The lack of clear, uncontested international leadership is everywhere we look these days. This power vacuum is evident in the hollowing of the Western alliance, Europe's fragmenting politics, the fast-shifting balance of power in Asia and the impotence of governments in Latin America and Africa. Yet nowhere is the destabilizing impact of this trend more obvious, and pressing, than in the Middle East.
Last week's unprecedented move by Saudi Arabia, the UAE, Egypt and Bahrain to sever all ties with nominal ally Qatar
over its more accommodating approach to Iran and support for Islamist group the Muslim Brotherhood has already inflicted irreversible damage. Saudi Deputy Crown Prince Mohammed bin Salman, a likely future King, has again demonstrated his willingness to aggressively assert Saudi leadership in the region while trying to isolate Iran. President Donald Trump has jettisoned Barack Obama's attempt to balance the region's rivalries and is fully onboard with the Saudi show of strength. Qatar, a member of the Saudi-led Gulf Cooperation Council, is now isolated from its Arab partners. The tiny emirate is wealthy enough to get by, but it's still home to the largest U.S. military base in the Middle East and can't fully partner with Iran.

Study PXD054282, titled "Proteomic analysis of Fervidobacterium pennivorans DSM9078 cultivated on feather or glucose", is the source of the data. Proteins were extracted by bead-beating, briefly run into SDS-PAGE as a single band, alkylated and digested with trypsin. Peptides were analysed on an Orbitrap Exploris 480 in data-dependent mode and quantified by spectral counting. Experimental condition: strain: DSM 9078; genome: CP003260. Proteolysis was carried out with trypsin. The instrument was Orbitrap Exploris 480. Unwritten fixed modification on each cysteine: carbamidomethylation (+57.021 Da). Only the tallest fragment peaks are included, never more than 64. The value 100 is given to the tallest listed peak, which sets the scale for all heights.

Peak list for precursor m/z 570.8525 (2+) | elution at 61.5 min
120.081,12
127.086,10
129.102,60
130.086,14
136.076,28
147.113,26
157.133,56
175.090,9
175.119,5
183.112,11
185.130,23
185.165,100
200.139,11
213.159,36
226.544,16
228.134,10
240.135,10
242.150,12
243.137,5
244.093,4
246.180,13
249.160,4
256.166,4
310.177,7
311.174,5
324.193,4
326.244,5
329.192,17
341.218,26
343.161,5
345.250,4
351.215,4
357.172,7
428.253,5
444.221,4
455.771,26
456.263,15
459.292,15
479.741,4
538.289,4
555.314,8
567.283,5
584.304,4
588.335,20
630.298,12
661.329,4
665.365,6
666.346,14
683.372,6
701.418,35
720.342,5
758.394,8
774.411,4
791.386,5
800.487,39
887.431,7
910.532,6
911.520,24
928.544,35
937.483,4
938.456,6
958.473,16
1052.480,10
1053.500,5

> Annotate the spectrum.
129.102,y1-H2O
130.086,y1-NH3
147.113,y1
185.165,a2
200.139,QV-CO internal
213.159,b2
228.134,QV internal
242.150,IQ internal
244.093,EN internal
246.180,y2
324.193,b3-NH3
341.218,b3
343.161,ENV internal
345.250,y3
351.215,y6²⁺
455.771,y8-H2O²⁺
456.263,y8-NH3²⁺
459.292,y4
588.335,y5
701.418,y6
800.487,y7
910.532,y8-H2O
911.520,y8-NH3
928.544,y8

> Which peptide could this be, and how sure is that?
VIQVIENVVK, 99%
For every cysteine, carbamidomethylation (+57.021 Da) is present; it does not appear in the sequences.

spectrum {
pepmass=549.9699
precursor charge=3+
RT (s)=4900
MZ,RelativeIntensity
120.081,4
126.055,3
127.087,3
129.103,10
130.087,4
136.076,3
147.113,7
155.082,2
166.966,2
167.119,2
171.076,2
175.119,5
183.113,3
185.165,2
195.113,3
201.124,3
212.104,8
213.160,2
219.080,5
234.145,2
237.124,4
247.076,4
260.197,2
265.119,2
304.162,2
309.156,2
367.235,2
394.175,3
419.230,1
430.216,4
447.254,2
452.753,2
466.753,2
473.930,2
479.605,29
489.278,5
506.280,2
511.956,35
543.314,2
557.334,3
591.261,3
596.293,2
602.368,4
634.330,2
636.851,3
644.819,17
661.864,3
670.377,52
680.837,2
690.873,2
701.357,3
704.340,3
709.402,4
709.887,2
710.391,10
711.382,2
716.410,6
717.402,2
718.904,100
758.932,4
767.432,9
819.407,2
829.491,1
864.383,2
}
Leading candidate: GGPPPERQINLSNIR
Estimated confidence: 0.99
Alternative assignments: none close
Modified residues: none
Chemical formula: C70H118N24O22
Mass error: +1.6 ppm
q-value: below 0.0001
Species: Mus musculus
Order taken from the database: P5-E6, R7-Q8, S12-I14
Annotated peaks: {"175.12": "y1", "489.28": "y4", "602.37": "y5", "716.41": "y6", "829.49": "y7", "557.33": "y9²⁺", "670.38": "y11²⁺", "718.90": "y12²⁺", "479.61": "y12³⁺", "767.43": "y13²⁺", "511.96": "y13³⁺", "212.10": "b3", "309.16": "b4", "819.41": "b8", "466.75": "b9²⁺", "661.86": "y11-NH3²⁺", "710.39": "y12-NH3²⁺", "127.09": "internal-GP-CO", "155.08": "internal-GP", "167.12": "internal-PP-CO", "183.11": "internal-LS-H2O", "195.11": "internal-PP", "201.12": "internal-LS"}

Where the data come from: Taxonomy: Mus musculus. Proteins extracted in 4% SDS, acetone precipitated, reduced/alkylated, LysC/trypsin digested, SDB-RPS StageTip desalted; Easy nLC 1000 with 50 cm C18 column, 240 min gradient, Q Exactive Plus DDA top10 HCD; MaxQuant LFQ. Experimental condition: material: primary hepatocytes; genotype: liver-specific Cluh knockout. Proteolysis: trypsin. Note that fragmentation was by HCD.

In a superpower-dominated world, one in which Washington was willing to assert its power to bolster regional stability, U.S. officials could solve this problem by telephone. In a G-7-dominated international system, diplomatic mediation could be coordinated among like-minded, cooperating governments. Instead, everyone is positioning and pushing, and no one is listening. The Kuwaitis, Omanis and Russians have all established separate tracks, but their interests don't align, and their efforts aren't likely to succeed. The U.S. is involved as well, but Trump publicly contradicted a call by his Secretary of State Rex Tillerson for the Saudis to ease tensions, and no one in the region knows whom to listen to. Turkey will try to tighten diplomatic and military ties with Qatar, but that will only anger the Saudis.
This disorder bodes ill for how the region's major powers will compete in Iraq and Syria once ISIS has been defeated, especially now that the group has proved itself willing to attack inside Iran, as its foot soldiers did on June 7. The Saudis will continue to fear an alliance of Shi'ite-led Iraq with Iran, and Iran will work harder to counter Saudi-led Sunni dominance throughout the region. The result of all this will be more uncertainty, more assertive behavior, more lines crossed and rising fears that no one has the power to contain the risk of new forms of Middle East conflict.
This piece originally appeared in TIME Magazine